Last July, I was able to go with a group of teachers to Haida Gwaii, an archipelago of islands off of the west coast of northern BC. The journey there included an 8-hour ferry ride from Prince Rupert to Haida Gwaii, giving us a chance to accustom ourselves to “Haida time.” Our week together was not a strict schedule, but rather a flow of experiences, conversation, and moments. One of the things we encountered while on the trip was lament. As one of our young First Nations tour guides reminded us, “There has to be truth before there is reconciliation.”
We saw dozens of abandoned, overgrown pit houses and fallen totem poles, a mass grave, and cedar canoe projects left unfinished during the smallpox outbreak. After spending time considering the tragedy of Haida Gwaii, we were also able to see the beauty of Haida Gwaii, God present in his creation. Nature, on Haida Gwaii, was treated more like a friend or companion. We touched, tasted, and saw berries and plants important to the people. We were taught how to respectfully strip cedar bark, felt holes where cedar trees had been tested for canoes, and saw where planks had been pulled off live cedar trees. Indigenous watchmen residing on the islands of Haida Gwaii told us stories of the islands, fed us fresh scallops and taught us a traditional dance.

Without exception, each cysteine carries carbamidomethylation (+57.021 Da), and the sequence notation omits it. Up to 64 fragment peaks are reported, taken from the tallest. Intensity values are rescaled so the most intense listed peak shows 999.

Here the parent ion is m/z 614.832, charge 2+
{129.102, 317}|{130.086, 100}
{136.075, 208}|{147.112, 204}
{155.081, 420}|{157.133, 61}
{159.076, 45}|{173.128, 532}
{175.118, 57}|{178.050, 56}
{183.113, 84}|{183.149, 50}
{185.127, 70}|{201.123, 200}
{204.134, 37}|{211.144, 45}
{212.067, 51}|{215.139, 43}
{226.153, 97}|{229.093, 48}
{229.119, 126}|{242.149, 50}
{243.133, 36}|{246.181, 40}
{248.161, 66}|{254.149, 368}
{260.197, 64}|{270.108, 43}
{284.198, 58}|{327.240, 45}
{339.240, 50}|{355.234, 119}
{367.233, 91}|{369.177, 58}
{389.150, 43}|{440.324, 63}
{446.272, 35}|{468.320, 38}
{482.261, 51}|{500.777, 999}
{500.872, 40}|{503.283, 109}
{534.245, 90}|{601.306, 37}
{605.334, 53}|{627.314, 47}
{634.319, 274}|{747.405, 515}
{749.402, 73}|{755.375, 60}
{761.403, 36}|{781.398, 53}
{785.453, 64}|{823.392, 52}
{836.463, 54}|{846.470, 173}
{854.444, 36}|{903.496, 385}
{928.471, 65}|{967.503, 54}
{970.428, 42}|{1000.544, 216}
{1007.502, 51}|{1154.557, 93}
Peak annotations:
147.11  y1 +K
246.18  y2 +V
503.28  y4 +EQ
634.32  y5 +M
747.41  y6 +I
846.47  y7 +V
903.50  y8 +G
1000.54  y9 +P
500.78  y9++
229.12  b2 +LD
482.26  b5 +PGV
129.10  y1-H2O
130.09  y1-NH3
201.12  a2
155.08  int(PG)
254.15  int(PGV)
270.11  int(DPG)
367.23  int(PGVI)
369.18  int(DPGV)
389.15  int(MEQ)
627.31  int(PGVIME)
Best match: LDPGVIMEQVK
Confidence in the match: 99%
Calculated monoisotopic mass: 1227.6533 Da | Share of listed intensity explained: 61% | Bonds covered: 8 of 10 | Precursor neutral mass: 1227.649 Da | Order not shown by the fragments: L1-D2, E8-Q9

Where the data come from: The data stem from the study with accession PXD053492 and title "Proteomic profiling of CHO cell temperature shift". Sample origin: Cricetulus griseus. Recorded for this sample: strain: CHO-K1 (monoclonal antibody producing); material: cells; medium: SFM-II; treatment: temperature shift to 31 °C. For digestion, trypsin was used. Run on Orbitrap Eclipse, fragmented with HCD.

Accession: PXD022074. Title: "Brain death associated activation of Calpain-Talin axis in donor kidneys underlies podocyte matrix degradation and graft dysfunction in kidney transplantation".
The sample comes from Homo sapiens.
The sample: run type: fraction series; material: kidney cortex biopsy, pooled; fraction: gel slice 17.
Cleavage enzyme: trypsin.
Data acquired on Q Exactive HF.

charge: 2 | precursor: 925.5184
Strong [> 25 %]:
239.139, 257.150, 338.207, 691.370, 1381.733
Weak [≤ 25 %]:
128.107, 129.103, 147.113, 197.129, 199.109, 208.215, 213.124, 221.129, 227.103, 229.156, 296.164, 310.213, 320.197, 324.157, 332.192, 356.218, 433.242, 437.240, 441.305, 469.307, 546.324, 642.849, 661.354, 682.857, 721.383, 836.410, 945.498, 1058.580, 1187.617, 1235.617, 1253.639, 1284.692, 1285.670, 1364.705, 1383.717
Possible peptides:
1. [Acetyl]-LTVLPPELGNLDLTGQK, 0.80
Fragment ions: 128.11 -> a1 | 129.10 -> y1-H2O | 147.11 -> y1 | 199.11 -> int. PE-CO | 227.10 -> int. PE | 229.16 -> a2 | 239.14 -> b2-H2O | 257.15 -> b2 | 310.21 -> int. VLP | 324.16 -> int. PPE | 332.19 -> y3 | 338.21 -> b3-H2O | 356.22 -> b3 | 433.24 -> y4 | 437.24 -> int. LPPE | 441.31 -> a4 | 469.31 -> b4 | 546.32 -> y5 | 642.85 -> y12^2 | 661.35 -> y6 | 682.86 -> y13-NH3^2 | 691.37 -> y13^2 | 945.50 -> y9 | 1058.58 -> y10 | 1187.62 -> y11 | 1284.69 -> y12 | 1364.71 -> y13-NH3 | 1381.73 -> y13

One thing that sticks with me from the week on Haida Gwaii was time. It takes time to get there. “Haida time” was the new schedule. It takes time to build reconciliatory relationships.